Two men standing on hillside looking towards the mountain peak.

Tiny technology to outwit deadly winter threat

13 minute read

Snow avalanches cause fatalities and economic losses to society each winter. A new monitoring system developed in one of the darkest places on earth brings a light of hope for safer winters to come – and that the tragedy that befell Svalbard never happens again.

“You can’t mentally prepare for it. That feeling of utter distress and the chaos,” says Stein Tore Pedersen, recalling that fateful day right before Christmas of 2015 when an avalanche struck his Arctic hometown of Longyearbyen, Svalbard.

Pedersen is a member of the local Red Cross Search and Rescue Corps. He led parts of the rescue operation after the deadly snow masses had thundered down from Mount Sukkertoppen (Sugar top), destroying 11 houses and killing two people. One of them a two-year-old.

“The tragedy inflicted a deep social trauma on the entire local community,” says Pedersen.

On the outskirts of civilisation: The secrets to providing connectivity in extreme arctic conditions

Little more than a year later, another avalanche from the same mountain hurtled down and wiped away three more housing units. No lives were lost, but the new reality had become clear as the Arctic ice itself to the 2,400 residents.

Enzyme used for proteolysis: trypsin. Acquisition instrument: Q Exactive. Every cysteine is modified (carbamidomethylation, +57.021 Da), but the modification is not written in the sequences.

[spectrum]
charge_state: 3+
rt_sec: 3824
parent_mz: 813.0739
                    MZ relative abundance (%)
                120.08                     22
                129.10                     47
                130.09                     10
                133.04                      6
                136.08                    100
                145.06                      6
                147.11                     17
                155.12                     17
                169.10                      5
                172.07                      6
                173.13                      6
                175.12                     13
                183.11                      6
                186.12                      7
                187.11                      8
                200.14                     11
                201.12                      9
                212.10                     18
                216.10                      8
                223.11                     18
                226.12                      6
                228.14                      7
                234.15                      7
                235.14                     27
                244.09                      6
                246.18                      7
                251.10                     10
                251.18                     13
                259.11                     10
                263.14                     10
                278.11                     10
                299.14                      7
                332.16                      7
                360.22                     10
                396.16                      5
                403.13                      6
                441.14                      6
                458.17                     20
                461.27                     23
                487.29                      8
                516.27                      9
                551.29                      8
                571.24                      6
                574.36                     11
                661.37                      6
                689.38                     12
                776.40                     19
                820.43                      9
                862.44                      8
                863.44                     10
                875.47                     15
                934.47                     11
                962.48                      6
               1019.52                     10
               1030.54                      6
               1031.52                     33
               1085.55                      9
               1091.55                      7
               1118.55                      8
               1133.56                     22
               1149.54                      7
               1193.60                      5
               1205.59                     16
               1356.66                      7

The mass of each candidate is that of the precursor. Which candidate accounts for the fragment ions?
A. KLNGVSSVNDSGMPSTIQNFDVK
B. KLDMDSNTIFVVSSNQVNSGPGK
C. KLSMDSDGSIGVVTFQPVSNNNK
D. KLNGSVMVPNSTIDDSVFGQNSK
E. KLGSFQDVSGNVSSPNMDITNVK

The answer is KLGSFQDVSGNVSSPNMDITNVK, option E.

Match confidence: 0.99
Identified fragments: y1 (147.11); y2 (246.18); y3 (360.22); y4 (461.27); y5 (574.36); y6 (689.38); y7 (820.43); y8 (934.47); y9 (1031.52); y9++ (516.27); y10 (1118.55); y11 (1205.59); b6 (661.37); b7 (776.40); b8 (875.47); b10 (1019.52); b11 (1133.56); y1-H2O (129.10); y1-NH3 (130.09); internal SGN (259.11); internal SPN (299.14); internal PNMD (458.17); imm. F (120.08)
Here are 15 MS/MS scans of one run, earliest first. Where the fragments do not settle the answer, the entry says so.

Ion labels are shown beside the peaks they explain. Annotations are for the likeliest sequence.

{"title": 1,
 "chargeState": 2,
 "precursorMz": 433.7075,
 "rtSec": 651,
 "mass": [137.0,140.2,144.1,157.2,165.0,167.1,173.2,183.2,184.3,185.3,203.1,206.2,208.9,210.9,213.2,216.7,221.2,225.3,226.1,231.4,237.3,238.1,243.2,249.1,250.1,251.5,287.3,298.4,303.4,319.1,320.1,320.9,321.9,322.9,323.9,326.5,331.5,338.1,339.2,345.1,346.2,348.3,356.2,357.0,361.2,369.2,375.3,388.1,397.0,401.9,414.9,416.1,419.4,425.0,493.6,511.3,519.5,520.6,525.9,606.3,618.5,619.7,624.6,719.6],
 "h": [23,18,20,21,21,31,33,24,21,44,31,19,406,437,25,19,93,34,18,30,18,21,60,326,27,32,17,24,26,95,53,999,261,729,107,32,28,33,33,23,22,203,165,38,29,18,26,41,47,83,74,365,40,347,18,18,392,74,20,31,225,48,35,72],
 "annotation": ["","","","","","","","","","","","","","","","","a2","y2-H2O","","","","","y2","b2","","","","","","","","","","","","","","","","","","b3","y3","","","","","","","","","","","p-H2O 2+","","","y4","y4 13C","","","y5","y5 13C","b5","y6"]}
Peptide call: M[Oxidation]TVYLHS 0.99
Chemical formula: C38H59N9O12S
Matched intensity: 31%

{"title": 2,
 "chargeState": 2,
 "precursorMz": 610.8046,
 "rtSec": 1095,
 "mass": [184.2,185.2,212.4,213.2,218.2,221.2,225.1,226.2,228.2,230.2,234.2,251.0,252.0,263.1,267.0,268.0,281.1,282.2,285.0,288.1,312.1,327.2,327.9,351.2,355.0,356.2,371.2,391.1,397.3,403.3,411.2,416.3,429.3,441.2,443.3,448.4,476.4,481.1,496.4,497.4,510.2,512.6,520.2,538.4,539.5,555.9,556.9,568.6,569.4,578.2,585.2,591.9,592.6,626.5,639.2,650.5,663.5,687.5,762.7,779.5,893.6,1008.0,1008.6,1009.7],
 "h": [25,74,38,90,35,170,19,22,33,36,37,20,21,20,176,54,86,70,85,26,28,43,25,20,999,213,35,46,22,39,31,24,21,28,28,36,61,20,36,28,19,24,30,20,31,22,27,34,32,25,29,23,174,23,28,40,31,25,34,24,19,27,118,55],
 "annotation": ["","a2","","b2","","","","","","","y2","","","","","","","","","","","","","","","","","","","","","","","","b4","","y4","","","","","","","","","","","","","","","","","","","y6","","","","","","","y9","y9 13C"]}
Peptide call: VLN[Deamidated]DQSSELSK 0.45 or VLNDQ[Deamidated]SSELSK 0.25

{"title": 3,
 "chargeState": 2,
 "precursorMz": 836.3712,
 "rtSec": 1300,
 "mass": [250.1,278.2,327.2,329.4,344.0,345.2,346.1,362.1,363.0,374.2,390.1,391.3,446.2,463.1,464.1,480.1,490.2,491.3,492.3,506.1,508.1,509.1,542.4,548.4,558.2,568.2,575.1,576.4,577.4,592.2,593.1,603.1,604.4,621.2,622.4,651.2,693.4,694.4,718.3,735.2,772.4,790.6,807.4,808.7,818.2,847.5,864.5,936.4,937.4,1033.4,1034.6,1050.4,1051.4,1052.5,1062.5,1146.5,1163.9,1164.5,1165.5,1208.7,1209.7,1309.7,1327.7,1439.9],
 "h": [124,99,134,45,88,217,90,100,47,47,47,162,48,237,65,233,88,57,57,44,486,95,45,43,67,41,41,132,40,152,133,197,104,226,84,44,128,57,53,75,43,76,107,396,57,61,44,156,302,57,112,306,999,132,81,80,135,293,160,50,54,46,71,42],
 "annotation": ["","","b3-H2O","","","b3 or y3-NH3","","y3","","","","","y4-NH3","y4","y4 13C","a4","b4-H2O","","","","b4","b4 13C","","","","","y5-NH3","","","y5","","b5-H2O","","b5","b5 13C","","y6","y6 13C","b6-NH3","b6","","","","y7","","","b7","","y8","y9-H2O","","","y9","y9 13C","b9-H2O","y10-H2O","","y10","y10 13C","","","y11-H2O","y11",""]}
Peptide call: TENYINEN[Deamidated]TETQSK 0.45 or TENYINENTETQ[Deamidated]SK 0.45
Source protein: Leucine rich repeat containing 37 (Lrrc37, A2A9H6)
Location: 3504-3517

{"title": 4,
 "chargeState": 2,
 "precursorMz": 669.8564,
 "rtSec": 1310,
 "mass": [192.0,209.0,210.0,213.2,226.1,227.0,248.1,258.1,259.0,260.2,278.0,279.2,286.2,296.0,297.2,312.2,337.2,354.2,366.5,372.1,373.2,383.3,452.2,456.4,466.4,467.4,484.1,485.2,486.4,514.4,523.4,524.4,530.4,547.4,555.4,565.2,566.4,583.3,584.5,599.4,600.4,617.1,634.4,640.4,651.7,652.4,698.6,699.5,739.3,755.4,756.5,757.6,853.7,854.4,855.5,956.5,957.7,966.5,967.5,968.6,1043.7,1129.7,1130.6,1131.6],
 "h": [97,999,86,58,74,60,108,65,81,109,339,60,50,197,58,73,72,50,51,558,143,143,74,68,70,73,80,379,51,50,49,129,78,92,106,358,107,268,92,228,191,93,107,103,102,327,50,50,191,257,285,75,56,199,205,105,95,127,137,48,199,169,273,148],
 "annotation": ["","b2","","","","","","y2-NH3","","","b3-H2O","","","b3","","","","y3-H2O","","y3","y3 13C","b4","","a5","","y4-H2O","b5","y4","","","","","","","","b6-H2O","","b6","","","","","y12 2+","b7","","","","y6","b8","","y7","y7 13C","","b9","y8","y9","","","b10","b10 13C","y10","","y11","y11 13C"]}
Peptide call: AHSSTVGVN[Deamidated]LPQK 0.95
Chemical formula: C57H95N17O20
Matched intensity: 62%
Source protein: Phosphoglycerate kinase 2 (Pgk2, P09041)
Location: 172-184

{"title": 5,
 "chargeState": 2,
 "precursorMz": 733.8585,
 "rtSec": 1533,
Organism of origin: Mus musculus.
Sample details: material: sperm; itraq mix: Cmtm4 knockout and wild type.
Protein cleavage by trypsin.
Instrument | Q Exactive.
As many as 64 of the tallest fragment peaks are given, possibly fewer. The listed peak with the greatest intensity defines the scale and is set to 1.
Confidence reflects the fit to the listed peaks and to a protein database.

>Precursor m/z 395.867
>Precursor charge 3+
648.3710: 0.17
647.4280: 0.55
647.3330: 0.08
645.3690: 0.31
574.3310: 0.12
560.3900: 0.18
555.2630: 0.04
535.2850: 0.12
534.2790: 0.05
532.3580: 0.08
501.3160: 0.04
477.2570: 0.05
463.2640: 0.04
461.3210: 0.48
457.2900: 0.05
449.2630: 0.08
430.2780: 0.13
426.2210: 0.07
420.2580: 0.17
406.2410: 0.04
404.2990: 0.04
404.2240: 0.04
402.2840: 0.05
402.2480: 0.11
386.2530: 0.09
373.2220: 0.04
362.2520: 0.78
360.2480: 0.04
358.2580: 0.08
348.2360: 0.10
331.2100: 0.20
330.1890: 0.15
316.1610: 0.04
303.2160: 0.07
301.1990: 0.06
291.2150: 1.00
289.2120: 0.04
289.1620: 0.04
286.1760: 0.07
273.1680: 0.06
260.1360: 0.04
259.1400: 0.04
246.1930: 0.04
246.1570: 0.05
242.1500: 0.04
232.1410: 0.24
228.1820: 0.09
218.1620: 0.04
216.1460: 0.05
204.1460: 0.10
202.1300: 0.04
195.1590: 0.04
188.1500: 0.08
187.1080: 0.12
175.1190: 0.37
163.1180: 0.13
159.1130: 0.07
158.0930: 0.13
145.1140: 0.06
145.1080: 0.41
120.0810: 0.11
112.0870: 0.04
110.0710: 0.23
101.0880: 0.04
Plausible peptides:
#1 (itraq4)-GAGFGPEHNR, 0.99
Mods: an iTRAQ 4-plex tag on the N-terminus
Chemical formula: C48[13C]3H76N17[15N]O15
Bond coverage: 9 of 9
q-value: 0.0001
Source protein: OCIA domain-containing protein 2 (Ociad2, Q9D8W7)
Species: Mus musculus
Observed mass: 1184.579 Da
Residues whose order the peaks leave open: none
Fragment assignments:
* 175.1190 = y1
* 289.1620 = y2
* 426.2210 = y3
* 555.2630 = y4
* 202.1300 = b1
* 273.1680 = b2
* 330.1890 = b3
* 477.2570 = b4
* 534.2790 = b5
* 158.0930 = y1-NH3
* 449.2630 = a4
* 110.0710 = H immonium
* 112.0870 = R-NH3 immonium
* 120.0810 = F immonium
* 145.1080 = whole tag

“In the worst way possible, we’ve learned that climate change is causing more dangerous living conditions.”

With the expectation of more extreme weather, which in turn increases the risk of avalanches and landslides, is there really a future for a city that acknowledges that more such incidents are likely?

Man pointing backwards to a mountain in the background
Stein Tore Pedersen standing in the neighborhood that was hit by the 2015 avalanche. Many people still reside in these foothills, but protective barriers have been installed in later years. In the background, the 371-meter-high Mount Sukkertoppen overlooking Longyearbyen.

Pedersen calmly states that giving up on Longyearbyen isn’t an option for those who have fallen in love with this cosmopolitan city underneath the dancing northern lights. The glaciers, polar bears, and the vast untouched wilderness which opens up in every direction makes Longyearbyen unique. Instead, local experts and organisations have put their heads together to develop a new avalanche monitoring system to mitigate the growing danger that each winter globally causes blocked roads and railways, and the evacuation of people from their homes.